* The painting of of Santa in his magical swan sleigh is by William Holbrook Beard, ca. 1862. It's on display at Rhode Island School of Design Museum of Art. When I lived in Providence, the image graced my Christmas cards. Now, saving trees, this serves as my Christmas card to all of you.
Portrait of the Writer as a Young Chelsea Girl by Luanne Rice
When I first moved to New York City, I lived on Tenth Avenue just north of Fourteenth Street, over a speakeasy that used to be frequented by the Irish mob. My mentor, a writer at The New Yorker, had helped me find a room in an SRO. He’d told me that all writers had to live in New York, preferably in squalor, and since I had basically no money but many dreams, I was on board with that. Chelsea was the Wild West then—gunshots were a common way to be awakened at two in the morning. I got so I would dial “911” in my sleep.
My mentor suggested I live as stable a life as possible, writing all the time and not falling into the temptations of drink, parties, and a messy love life. Soon I married, and moved to an actual apartment in the same neighborhood. My then-husband was a young lawyer. We had no money, but big dreams. I published my first short stories and wrote my first novel in New York—Angels All Over Town.
Throughout this time, the Empire Diner was my café. I went there for coffee every morning, and until it closed last spring, continued to do so over the last twenty-plus years. Back then Paulina Porizkova and Elle Macpherson were roommates, and I would see them at the next table. There were lots of clubs in the neighborhood, and half the diner would be filled with people just waking up, half with people on their way home.
But the part of Chelsea I’ve always loved best has been the seminary block. West 20th St. between Ninth and Tenth Avenues. Built on land owned by Clement Clark Moore (author of “A Visit From St. Nicholas,”) it seems very alive with ghosts. I’ve always felt them there, and I wrote about them in Silver Bells.
Back when I first lived here, West 20th St. was home to two of my favorite writers—Ann Beattie and Laurie Colwin. It was like a literary mecca for me—to walk down the street on the off-chance of seeing them. Which I often did…
In spite of his admonition to not become distracted by the literary life, my mentor used to take me to lunch at the Algonquin, where we would sit one banquette away from Mr. Shawn, and to the theater, and opening night parties, and literary soirees. Once I sat at a table with him, Norman Mailer, John Updike, William Styron, and George Plimpton. Then I came home to write and try not to feel daunted.
I’ve been a writer my whole life, and I still live in Chelsea. What a solitary time it was when I first lived here—my husband worked all the time, and I hardly ever saw him. I just wrote. My friends were artists, writers, and musicians. Eventually I did fall prey to all I'd been warned against, and certain things fell apart, and others seemed to come together. My husband and I divorced. Hearts were broken and broken again. I became a wild child, which was inconvenient because by then I was in my thirties. Chelsea saw me through.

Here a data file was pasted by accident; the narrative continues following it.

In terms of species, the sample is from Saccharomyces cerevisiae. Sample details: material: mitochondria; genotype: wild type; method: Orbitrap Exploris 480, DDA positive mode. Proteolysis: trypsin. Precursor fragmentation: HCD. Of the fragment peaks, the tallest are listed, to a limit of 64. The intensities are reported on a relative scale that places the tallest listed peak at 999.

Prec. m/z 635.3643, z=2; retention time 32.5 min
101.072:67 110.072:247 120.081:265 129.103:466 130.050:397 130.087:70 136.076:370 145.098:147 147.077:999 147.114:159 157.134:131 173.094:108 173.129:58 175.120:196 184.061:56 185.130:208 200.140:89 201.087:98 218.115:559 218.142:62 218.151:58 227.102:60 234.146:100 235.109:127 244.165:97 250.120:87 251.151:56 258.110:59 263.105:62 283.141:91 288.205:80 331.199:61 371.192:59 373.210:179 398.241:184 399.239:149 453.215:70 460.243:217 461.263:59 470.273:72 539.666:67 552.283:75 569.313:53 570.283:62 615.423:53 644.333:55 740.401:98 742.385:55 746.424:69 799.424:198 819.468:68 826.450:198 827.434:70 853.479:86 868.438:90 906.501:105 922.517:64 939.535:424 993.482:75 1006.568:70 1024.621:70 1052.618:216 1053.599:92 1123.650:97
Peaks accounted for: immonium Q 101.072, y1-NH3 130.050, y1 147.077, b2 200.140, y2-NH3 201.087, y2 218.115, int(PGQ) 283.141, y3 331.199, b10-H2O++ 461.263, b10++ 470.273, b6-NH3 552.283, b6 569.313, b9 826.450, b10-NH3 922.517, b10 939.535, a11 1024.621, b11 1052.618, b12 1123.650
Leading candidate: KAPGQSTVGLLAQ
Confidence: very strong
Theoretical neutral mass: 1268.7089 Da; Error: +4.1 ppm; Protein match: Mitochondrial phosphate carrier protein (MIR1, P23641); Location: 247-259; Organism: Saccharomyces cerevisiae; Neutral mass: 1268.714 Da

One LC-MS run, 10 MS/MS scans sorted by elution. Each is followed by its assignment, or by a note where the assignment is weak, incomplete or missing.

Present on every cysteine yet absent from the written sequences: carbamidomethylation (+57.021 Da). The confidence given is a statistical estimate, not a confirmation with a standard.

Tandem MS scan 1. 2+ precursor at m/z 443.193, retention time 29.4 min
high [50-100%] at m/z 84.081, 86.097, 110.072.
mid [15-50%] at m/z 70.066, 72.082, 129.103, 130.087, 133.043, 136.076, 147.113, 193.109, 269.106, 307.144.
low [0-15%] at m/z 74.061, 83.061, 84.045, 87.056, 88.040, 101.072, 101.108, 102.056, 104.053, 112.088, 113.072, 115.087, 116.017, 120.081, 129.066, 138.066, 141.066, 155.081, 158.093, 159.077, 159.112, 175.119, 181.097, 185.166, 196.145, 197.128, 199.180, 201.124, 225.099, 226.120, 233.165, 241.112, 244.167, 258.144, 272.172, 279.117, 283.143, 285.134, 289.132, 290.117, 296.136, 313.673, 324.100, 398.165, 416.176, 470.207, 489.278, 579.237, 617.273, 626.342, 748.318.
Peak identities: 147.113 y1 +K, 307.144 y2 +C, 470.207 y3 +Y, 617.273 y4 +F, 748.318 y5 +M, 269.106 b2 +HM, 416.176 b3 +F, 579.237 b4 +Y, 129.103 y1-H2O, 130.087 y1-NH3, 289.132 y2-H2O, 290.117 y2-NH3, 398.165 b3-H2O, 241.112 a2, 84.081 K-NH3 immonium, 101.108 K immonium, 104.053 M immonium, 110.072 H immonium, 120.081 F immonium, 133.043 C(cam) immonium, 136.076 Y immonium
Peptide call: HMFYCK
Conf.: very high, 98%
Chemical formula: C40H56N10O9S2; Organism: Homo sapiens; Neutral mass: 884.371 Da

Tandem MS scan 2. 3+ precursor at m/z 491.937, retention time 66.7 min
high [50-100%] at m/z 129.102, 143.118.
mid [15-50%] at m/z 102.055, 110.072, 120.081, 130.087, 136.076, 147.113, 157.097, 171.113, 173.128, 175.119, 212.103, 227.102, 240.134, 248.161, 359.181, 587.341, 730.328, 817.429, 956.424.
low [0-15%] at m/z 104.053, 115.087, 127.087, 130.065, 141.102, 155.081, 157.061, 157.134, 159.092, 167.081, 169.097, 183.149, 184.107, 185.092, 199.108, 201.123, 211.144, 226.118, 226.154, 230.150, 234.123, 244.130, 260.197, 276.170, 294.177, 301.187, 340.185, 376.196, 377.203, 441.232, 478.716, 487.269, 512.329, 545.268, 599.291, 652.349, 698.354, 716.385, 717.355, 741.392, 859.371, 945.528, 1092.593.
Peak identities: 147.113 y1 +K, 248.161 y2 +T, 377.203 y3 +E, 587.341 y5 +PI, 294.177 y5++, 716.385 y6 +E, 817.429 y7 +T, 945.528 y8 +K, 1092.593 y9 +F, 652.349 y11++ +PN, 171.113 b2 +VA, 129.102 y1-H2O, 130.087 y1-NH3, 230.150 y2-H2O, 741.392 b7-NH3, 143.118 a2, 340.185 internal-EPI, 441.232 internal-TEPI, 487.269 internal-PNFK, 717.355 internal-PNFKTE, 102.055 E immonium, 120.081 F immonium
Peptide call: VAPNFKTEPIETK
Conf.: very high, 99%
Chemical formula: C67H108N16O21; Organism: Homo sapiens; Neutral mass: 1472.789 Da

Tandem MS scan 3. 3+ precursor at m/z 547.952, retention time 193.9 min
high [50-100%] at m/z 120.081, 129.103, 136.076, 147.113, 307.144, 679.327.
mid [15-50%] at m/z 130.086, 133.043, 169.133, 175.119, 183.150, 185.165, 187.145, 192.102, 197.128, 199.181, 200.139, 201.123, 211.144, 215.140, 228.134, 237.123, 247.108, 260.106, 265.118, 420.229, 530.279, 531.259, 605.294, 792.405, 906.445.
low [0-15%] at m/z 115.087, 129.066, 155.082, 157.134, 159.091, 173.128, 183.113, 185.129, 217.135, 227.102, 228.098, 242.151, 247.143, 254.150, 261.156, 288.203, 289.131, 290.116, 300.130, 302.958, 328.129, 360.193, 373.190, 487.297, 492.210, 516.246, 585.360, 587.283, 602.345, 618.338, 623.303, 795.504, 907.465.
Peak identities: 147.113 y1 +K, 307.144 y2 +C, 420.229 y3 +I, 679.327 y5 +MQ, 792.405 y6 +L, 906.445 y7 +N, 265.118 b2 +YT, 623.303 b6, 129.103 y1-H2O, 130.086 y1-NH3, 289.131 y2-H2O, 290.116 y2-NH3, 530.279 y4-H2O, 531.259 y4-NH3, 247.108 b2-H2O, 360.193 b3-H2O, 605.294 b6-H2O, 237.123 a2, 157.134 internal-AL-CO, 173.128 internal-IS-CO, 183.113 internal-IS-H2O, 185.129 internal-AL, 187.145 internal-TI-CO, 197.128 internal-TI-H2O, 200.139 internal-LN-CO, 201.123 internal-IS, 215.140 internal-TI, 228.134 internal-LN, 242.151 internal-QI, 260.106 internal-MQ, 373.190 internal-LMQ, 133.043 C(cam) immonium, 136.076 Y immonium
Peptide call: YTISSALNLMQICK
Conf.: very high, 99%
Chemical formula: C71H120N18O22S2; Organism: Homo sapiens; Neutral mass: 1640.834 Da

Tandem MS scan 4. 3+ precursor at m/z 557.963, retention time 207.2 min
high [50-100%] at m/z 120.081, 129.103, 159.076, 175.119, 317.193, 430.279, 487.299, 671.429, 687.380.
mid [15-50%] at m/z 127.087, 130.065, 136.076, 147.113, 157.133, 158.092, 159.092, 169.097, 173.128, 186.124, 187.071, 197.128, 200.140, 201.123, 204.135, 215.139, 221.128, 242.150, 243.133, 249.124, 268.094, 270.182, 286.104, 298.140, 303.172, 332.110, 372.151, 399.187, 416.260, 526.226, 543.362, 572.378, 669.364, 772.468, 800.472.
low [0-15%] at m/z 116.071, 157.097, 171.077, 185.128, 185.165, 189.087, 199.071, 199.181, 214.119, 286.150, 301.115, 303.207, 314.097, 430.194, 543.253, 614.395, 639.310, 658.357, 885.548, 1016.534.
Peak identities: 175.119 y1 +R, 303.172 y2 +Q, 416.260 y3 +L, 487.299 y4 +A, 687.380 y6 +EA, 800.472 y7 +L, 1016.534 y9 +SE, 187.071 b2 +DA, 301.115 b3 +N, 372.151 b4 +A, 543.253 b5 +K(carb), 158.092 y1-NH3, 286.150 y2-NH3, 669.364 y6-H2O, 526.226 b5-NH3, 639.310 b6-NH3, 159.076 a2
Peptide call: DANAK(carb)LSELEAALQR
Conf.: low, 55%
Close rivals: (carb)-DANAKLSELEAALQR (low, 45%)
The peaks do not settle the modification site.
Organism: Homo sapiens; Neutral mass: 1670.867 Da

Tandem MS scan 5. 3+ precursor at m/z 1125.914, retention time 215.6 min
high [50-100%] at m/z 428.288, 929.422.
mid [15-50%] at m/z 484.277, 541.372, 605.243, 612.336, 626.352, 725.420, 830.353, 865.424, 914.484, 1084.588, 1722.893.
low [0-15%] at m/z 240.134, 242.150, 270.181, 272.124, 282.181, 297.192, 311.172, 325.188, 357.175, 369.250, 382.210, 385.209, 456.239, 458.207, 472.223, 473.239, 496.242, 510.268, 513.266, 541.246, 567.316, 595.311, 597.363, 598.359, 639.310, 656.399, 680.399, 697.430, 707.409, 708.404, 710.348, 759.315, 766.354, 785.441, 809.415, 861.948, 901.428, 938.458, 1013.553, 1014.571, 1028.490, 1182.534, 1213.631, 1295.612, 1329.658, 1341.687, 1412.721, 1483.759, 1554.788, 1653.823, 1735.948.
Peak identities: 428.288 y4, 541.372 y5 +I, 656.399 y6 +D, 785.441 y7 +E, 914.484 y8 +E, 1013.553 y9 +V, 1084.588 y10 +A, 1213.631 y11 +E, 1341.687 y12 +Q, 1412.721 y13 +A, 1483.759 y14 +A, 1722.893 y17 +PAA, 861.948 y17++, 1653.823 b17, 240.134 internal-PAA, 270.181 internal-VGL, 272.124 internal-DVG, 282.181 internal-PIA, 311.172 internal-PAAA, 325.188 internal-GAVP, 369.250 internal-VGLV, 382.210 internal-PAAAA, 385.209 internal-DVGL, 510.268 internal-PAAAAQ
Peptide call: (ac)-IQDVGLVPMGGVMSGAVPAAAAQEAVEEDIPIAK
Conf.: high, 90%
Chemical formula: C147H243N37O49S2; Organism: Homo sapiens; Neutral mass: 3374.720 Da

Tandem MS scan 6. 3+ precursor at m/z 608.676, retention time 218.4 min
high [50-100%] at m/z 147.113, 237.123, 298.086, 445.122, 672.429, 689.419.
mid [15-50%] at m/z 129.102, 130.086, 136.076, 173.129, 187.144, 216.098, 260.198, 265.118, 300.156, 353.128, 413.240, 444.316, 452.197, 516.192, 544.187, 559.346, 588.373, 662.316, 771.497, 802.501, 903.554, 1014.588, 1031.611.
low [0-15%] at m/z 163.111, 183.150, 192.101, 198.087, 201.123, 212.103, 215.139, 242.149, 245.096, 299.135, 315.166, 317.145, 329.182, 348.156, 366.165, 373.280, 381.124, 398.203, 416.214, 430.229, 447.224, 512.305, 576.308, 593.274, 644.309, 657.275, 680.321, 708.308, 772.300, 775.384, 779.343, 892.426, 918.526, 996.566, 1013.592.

Galleries took over, and the streets became not so gritty. New places opened. I found an apartment with two views: a sliver of the Hudson River to the west, and the historic district of Chelsea to the east. Directly across the street is an old warehouse that sports billboards advertising self-storage with messages such as the one I'm looking at right now: "Material Possessions Won't Make You Happy or Maybe They Will." Most days I have lunch or at least coffee at the Half King, a café owned by Sebastian Junger and Scott Anderson. There is a sidewalk terrace, back garden, and black leather couches under slanting ceilings. On Monday nights there is a wonderful reading series.
After a more recent divorce than the first one, I went into Dan’s Chelsea Guitars and bought an acoustic guitar. I began to take lessons from Mark Lonergan, a great guitarist who lives in the building next to the Hotel Chelsea. He’s taught me a lot, but I don’t practice enough. Even so, I write songs and have formed a band with two women from the neighborhood. They’re both really good: Dianne plays bass, and Ali plays keyboards. We’re all in the arts and do so much work from home, we call ourselves “House Arrest.”
Chelsea has been home for so long, it hurts to see the major changes occurring. Fancy new buildings going up. Where are all the young writers, musicians, artists, actors supposed to live if all the cheap apartments get torn down so “luxury high-rises” can go up in their place?
It confuses me, but I have faith in young writers. I found my own inspiring patch of squalor here in New York City, and I trust that they will, too. They’ll find their way to a Chelsea all their own.
On a quaint, snowy Chelsea street, librarian Catherine Tierney and a widowed Christmas tree seller from Nova Scotia will rediscover the magic of the season where they least expect it: in a chance encounter that leads to a holiday surprise of love and hope powerful enough to last a lifetime.Read More